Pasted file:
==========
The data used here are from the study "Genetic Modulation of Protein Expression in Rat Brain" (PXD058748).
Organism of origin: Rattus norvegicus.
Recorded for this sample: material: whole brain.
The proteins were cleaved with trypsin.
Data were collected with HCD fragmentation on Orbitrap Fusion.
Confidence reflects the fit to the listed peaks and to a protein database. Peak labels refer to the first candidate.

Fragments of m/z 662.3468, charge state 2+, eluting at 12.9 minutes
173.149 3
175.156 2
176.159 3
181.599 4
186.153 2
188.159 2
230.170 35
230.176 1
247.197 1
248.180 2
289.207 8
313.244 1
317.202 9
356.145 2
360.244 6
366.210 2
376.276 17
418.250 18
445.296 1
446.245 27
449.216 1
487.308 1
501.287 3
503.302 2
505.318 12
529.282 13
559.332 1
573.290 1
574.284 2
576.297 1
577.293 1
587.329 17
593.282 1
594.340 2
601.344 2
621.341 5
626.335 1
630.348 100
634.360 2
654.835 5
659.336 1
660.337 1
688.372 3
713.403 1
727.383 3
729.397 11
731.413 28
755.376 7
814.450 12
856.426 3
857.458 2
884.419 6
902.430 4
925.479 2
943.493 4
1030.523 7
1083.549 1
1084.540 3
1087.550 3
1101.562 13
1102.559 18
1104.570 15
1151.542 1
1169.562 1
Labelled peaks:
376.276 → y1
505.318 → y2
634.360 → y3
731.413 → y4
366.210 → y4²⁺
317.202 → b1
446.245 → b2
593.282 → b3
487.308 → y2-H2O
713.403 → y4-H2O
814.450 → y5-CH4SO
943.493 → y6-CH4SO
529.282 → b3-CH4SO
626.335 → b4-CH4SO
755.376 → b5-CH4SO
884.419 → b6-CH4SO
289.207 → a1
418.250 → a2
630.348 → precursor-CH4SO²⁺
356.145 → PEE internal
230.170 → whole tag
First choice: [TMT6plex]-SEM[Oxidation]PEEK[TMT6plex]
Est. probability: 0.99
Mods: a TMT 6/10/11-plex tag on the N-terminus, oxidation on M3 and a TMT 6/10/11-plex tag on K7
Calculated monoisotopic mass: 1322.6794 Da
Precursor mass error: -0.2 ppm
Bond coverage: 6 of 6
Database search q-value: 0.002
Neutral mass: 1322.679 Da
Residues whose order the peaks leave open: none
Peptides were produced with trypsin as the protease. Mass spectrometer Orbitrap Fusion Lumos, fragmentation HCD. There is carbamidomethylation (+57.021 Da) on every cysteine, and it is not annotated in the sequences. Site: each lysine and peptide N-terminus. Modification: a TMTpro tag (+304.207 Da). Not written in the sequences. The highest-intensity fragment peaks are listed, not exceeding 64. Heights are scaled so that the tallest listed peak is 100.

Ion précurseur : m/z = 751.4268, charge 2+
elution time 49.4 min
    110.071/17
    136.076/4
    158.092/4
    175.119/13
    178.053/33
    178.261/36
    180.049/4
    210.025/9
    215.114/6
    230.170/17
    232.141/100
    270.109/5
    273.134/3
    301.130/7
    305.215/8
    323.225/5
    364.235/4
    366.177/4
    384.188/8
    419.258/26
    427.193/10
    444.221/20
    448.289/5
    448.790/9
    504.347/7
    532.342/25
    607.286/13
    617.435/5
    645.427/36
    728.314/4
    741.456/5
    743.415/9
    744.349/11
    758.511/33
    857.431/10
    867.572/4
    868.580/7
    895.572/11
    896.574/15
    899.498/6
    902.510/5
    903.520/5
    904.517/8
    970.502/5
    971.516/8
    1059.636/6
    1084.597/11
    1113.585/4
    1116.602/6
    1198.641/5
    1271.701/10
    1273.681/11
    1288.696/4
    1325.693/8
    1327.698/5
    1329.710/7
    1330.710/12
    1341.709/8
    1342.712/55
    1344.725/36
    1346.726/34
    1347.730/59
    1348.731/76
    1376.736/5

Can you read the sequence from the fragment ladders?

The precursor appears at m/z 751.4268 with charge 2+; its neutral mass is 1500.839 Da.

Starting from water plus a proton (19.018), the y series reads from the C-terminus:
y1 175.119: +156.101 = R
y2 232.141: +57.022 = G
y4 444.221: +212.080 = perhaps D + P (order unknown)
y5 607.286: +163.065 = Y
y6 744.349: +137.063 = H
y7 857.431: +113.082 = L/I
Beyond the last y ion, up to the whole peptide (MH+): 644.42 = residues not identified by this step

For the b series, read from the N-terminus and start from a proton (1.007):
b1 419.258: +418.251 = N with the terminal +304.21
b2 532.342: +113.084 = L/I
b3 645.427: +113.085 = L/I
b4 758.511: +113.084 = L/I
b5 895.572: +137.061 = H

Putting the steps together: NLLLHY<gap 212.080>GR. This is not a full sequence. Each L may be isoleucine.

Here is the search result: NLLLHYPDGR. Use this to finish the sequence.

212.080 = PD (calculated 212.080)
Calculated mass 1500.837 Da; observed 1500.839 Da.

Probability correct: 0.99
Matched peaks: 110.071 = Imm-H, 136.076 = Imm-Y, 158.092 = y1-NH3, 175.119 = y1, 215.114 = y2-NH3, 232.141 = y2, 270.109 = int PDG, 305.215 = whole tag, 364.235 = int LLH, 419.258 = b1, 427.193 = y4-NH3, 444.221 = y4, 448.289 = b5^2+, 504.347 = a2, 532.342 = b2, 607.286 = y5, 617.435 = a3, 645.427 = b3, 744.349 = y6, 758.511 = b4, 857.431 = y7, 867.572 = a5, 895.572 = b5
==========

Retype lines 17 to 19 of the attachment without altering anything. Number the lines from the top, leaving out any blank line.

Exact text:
248.180 2
289.207 8
313.244 1